We are now a week into 2022. How’s it going with your New Year’s resolutions?

I don’t make resolutions anymore, and I’ll tell you why. Before coming to Greenwood, I pastored in Edgefield. Late one December, I got a call from a local reporter who was doing a story on New Year’s resolutions, and she wanted to know if I had made any. I said, “I haven’t really thought about it.” She said, “Is there anything you need to do better about next year?” I said, “I need to do better about flossing my teeth — I’m not very good about that. In fact, I need to take better care of my health in general. I exercise pretty regularly, but I don’t eat like I should, so I think I’m going to start taking vitamins.” That was the better part of our conversation.

To my way of thinking, my resolutions involved good stewardship of my health, which made them worthwhile. Then I read the story in the paper. One man said he resolved to be a better servant to his fellow human being. A woman said she wanted to work more for peace in the world. Suddenly flossing my teeth didn’t sound so noble or important. The woman who wrote the article called my resolutions “less than ethereal.”

Then began the stream of anonymous gifts of dental floss. I received waxed and unwaxed; unflavored, peppermint, spearmint and cinnamon. I found dental floss on my front porch, in my office, on the podium before Wednesday night Bible study. One day, I went to get gas. With someone watching, I opened the cover to the gas cap, and there was a package of dental floss. It took a while to explain.

I wish I could say that in spite of the good-natured ribbing, I triumphed in the end because I have flossed my teeth every day since I made that resolution. But I have not. (I hope my dentist is not reading this.) In fact, I cannot count the times I have resolved — quite sincerely — to develop some good habit or let go of a bad one, only to lose my resolve over time. Maybe it’s happened to you. You resolve to eat better, or exercise more, or be kinder to others, or go to church more faithfully; and for a while, you do. But in time ...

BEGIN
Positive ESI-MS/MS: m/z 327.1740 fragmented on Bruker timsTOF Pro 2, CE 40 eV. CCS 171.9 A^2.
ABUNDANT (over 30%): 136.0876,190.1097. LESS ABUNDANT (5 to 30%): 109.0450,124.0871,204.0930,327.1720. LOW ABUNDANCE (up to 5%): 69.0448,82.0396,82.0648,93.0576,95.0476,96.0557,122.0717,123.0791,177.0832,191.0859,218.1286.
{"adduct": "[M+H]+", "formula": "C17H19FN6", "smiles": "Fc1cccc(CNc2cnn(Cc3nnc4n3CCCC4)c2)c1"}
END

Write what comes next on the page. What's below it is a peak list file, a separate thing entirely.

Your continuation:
In Romans 7, the apostle Paul says that this is the human condition. Paul puts it this way: The sin which dwells in our flesh is stronger than our will and our good intentions. We say — in utter sincerity — that we will do what is good and avoid what is bad. But sooner or later, we do what is bad, or we fail to do what is good.

Fortunately, Paul’s treatise on human nature does not end there. In Romans 8, he tells us that in Christ, God offers us hope and transformation. What we cannot will, God wills for us. What we cannot do in our own strength, God does for us through the power of Christ. In short, Paul says, we are adopted by God. With unconditional love, God chooses to make us God’s own daughters and sons.

In “Leadership” magazine, editor Craig Brian Larson tells about his Aunt Ruby and Uncle Arnie, who tried unsuccessfully for five years to have a baby. So they adopted a beautiful baby boy. Then, as sometimes happens in these cases, Aunt Ruby turned up pregnant. She birthed another beautiful boy about the time the first child was a year old. When the boys were 8 and 9, Ruby and friend were watching the boys play. She said, “Now Ruby, which one is your child?” Aunt Ruby said, “Both of them.” The visitor persisted, “I mean which one was adopted?” Without hesitation, Aunt Ruby replied, “I’ve forgotten.”

It is incredible, but the gospel says: As Christ was God’s son by birthright, you are God’s child by adoption. And if someone were to ask God which of you was adopted, God would say, “I’ve forgotten.”

Tony Hopkins is the senior pastor of Greenwood First Baptist Church. He can be reached at tonyhopkins316@gmail.com.